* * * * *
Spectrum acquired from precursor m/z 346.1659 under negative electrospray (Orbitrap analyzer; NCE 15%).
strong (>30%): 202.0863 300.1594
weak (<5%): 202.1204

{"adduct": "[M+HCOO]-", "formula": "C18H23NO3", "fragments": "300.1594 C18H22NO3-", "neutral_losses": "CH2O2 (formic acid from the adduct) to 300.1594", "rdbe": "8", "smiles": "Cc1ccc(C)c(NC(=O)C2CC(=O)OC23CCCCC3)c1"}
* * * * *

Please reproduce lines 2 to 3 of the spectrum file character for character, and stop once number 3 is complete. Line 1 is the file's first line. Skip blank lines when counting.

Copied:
strong (>30%): 202.0863 300.1594
weak (<5%): 202.1204